If you or a neighbor finds a swarm of honey bees on your property, don't spray, call us instead! Tidewater Beekeepers Association (TBA) provides FREE SWARM REMOVAL to all residents in and around Hampton Roads.
Just call the TBA Swarm Coordinator at (757) 285-4509 if you spot a honey bee swarm.
help us save the bees. If you or a neighbor finds a swarm of bees on your
property, don't spray, call us instead! An experienced beekeeper can safely
remove the swarm and reintroduce it to a new hive. This keeps the honey bees
from establishing their new home under your rooftop eaves, inside an exterior
wall, or under a deck.
Swarming is a natural behavior in honey bees. They are generally not dangerous to you or passersby. Usually, they are much too busy looking for a new home to be interested in you! Please DO NOT SPRAY the bees with pesticides or chemicals. Help us protect the honey bees! Our food supply depends on their hard pollination work.
1. What is a honey bee swarm?
Honey bees are one of the most beautiful and interesting phenomena in nature and watching a swarm starting to issue can truly be a thrilling sight to behold. A swarm may contain from 1,500 to 30,000 bees including, workers, drones, and a queen. Swarming is an instinctive part of the annual life cycle of a honey bee colony. It provides a mechanism for the colony to reproduce itself.
2. What makes a honey bee colony swarm?
Overcrowding and congestion in the nest are factors, which predispose colonies to swarm. The presence of an old queen and a mild winter also contribute to the development of the swarming impulse. Swarming can be controlled by a skilled beekeeper; however, not all colonies live in hives and have a human caretaker.
3. When do honey bees swarm?
The tendency to swarm is usually greatest when bees increase their population rapidly in late spring and early summer. In Tidewater, this would be in April, May, and June.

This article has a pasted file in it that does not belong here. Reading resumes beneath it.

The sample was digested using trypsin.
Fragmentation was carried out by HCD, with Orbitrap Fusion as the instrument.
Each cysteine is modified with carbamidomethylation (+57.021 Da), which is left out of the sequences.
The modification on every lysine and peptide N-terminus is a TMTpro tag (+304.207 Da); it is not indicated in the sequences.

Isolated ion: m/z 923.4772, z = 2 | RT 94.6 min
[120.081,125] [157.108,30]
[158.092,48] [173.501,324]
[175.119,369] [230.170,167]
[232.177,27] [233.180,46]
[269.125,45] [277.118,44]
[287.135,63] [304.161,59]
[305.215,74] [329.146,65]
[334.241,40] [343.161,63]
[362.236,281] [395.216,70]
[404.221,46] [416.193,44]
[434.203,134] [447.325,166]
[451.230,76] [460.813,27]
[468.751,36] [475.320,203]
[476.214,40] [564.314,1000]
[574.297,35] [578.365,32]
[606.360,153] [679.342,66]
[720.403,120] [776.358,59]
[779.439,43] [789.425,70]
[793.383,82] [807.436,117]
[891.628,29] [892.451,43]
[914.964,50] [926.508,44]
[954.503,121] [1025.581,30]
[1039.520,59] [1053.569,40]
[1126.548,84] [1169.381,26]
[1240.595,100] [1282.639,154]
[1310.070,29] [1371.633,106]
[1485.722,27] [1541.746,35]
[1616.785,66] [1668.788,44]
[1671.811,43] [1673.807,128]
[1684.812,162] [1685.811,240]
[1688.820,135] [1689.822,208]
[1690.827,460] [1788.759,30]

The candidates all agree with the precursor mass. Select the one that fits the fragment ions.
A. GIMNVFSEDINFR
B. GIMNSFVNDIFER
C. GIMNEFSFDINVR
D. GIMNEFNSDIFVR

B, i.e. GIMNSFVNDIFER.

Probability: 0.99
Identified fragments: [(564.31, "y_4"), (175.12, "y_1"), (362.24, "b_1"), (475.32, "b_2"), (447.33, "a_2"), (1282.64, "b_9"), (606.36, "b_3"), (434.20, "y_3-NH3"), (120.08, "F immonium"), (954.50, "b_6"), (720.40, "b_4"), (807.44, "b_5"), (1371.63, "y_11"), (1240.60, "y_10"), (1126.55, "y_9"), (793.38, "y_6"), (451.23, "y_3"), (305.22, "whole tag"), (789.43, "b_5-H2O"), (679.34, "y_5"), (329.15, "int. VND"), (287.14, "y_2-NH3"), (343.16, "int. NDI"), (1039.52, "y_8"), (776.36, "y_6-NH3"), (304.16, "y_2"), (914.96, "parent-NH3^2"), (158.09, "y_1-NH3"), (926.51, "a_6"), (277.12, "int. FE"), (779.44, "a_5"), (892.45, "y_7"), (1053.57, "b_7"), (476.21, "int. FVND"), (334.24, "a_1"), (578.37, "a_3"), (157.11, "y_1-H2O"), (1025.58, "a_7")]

Late season swarms seen from mid July to as late as October are usually of little value to beekeepers and are referred to as suicide swarms because they have little chance of survival without beekeeper intervention.
4. Are honey bee swarms dangerous?
No - honey bees exhibit defensive behavior only in the vicinity of their nest. Defensive behavior is needed to protect their young and food supply. A honey bee swarm has neither young nor food stores and will not exhibit defensive behavior unless unduly provoked.
5. What should homeowners do about a honey bee swarm on their property?
When honey bees swarm they will settle on a tree limb, bush, or other convenient site. The cohesiveness of the swarm is due to their attraction to a pheromone produced by the queen. The swarm will send out scout bees to seek a cavity to nest in and will move on when a suitable nesting site is found. Rarely, swarms may initiate comb construction in the open if a suitable cavity cannot be found.
Contact our swarm coordinator at the top of the page to see if a beekeeper would like to collect the swarm.
6. How does a beekeeper go about capturing a swarm of honey bees?
A swarm is looking for a new nesting site. A beekeeper can capture a swarm by placing a suitable container, such as an empty beehive, on the ground below the swarm and dislodging the bees at the entrance to the hive. The bees will begin to move into the hive, which can be removed after dark to the beekeeper's apiary. You can observe the bees scent-fanning at the entrance to signal the entrance to the new nest as the bees march into their new home. If for some reason the queen does not go into the new hive, the bees will abandon it and form a cluster where she lands.
7. What type of nesting sites will honey bees seek?
Honey bees are cavity nesters and will seek a cavity of at least 15 liters of storage space. Hollow trees are preferred nesting sites. Occasionally, bees will nest in the hollow walls of buildings, under porches, and in other "man-made" sites if they can find an entrance to a suitable cavity.